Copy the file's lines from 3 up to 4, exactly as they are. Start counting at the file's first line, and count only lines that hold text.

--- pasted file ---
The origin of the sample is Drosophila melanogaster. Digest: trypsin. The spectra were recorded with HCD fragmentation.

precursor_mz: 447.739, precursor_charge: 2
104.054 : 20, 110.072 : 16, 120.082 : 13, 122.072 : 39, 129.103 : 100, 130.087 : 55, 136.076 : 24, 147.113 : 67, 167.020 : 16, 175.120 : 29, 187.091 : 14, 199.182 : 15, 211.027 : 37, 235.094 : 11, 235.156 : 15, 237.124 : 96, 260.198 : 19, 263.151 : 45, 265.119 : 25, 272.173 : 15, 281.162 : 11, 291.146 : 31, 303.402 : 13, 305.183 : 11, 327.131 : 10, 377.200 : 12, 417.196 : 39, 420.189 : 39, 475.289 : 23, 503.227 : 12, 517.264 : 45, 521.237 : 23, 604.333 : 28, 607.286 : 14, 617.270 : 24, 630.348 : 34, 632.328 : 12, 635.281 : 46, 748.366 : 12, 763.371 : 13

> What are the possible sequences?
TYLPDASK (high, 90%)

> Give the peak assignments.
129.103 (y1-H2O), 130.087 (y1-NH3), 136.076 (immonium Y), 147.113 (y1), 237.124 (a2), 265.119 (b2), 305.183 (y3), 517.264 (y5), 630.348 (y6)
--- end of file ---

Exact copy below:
104.054 : 20, 110.072 : 16, 120.082 : 13, 122.072 : 39, 129.103 : 100, 130.087 : 55, 136.076 : 24, 147.113 : 67, 167.020 : 16, 175.120 : 29, 187.091 : 14, 199.182 : 15, 211.027 : 37, 235.094 : 11, 235.156 : 15, 237.124 : 96, 260.198 : 19, 263.151 : 45, 265.119 : 25, 272.173 : 15, 281.162 : 11, 291.146 : 31, 303.402 : 13, 305.183 : 11, 327.131 : 10, 377.200 : 12, 417.196 : 39, 420.189 : 39, 475.289 : 23, 503.227 : 12, 517.264 : 45, 521.237 : 23, 604.333 : 28, 607.286 : 14, 617.270 : 24, 630.348 : 34, 632.328 : 12, 635.281 : 46, 748.366 : 12, 763.371 : 13

> What are the possible sequences?